There have been children’s ski camps in Switzerland since 1940. The origins of these camps go back to World War II, and there were serious reasons for them: the camps were intended to prepare young people for a winter campaign.
Historian and communications chief of the Swiss National Museum.
Like homework and school grades, children’s ski camp is part of any Swiss childhood. Admittedly, homework is no longer so strictly required, and opinion has been divided on grades in recent years. Anyway, we still have the children’s ski camps; we are a skiing nation, after all.
The beginnings of these winter camps go back to the 1940s, and the motives for their establishment were mainly economic and political, not sporting. While World War II kept Europe on tenterhooks, in Switzerland people’s thoughts were turning to how the absence of winter tourists from abroad could be mitigated. The answer was simple: replace them with Swiss holidaymakers.
The Federal Council’s holiday plea
In addition to economic considerations, there was also a patriotic slant to the strategy. The government hoped that engaging in winter sports would strengthen the nation’s defensive forces. The first ski camp, catering to 500 boys, took place in Pontresina in 1940-41. In the mountains, the boys were to build up their stamina and forge bonds of camaraderie. Federal Councillor Enrico Celio had made a start on the ‘mountain offensive’ in July 1940. The transport minister called on the general public to go on holiday. His plea ‘Take a vacation! Create jobs!’ was intended on the one hand to bolster the domestic tourism industry, and on the other to prepare the Swiss people for a difficult future. Besides, raw materials such as petrol and coal were scarce and many companies weren’t able to operate at 100% output. Holidays were just the ticket for some sections of the workforce.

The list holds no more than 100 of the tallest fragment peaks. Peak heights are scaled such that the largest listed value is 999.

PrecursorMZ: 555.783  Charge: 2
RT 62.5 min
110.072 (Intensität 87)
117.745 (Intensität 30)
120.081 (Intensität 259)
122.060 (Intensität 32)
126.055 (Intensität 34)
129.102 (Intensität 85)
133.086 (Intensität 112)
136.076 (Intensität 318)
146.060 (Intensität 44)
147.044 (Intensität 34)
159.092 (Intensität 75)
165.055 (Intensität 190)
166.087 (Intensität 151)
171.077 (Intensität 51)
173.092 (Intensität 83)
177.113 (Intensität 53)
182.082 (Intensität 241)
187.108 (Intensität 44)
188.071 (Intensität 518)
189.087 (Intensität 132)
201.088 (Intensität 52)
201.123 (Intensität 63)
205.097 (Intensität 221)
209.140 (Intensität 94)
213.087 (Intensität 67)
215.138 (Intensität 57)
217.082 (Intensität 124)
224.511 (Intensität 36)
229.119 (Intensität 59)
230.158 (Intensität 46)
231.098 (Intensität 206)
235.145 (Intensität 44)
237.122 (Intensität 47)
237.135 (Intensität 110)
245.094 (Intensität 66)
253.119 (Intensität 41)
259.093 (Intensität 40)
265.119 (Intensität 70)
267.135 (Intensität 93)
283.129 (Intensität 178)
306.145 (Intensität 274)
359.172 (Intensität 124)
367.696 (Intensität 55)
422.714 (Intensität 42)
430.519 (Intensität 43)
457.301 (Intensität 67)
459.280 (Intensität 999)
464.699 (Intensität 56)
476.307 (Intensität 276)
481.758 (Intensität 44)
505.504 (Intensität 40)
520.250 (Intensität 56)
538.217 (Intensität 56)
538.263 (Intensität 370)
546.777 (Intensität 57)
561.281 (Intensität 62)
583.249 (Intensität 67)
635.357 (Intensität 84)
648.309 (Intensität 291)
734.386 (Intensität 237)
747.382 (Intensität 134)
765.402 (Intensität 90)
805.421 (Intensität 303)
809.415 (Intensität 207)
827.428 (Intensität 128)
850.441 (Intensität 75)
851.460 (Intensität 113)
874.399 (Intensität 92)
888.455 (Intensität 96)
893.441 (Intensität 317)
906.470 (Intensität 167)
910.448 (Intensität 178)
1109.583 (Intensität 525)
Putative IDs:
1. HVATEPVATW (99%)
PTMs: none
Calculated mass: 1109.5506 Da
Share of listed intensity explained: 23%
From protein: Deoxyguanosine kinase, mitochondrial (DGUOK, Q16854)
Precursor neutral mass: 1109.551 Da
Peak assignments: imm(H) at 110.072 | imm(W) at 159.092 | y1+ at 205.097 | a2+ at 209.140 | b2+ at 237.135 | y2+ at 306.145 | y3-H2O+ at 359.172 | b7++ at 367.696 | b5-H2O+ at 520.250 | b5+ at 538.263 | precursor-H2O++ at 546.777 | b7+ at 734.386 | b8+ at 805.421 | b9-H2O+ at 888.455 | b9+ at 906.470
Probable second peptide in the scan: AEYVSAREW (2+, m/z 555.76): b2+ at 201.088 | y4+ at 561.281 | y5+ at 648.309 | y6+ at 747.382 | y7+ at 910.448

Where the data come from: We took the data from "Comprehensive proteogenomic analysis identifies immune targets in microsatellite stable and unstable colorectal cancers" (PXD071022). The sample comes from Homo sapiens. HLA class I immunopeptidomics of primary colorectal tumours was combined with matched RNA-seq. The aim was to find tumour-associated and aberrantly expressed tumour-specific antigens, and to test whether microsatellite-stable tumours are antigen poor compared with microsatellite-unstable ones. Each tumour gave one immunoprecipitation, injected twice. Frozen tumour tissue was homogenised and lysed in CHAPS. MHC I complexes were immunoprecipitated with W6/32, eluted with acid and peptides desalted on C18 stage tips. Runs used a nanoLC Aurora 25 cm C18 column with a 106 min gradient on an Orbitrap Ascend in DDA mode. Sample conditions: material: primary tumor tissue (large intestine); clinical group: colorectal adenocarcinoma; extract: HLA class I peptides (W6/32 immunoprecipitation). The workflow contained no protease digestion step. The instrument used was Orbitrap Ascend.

The ski fanatic General
However, it took more than just a ‘minister of holidays’ on the Federal Council; in particular, there was also a ‘skiing-mad’ General. For Henri Guisan, skiing and winter sports were emblematic of the Confederation’s power of resistance. The General declared snow sports the ideal activity to fuel up physical and moral strength for national defence. Skiing was also a perfect fit with the Swiss Army’s redoubt tactics, and quickly became part of the Spiritual national defence.
Guisan anticipated a ‘winter war’ like the one Finland had fought against the Soviet Union between November 1939 and March 1940. During those months, the Finns put up a formidable resistance against the mighty enemy from the East, and were a shining example for the Swiss. With skiers and reindeer, they kept the Soviet tanks at bay for many months. Colonel Franz Nager had been sent to the north by the Swiss Army as an observer and was able to see the winter war at close range. The Swiss were particularly interested in the Finns’ tactics and equipment.The collaboration between the army and the tourism industry culminated in a huge wave of winter sports propaganda. And this advertising was successful. The Swiss began to develop a real taste for winter holidays, and almost made up for the lack of foreign tourists. This was the actual hour of birth of Switzerland as a nation of skiers.
But in the 1940s, today’s fun in the snow was still a long way off. The camps had a very serious purpose, and were more about toughening up than having fun on the slopes. For General Guisan, they were part of the preparations for a possible winter campaign.
Swiss soldiers’ skiing lessons in the Diavolezza area, 1940.Swiss Army
It wasn’t until the 1950s and 1960s that fun came to the piste, in tandem with the ‘demilitarisation’ of skiing and the rising income of the post-war generations. The children’s ski camps, which are still running now in the 21st century, have remained. And, of course, the ‘ski soldiers’ who serve in the mountain troops of the modern Swiss Army are still around as well.
It’s quite rare for a lawyer to invent a soft drink. And the fact that he used a by-product to do so is almost impossible. But that’s exactly what happened. The result was Switzerland’s national drink, Rivella.